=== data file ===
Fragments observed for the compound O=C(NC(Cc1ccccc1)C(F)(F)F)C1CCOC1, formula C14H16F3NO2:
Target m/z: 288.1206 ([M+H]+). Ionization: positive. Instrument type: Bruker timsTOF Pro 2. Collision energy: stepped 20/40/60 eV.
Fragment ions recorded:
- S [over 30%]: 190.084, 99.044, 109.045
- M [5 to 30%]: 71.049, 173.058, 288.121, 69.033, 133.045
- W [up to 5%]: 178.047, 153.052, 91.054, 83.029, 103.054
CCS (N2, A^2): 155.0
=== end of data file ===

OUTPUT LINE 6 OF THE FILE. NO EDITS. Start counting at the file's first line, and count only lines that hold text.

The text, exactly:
- W [up to 5%]: 178.047, 153.052, 91.054, 83.029, 103.054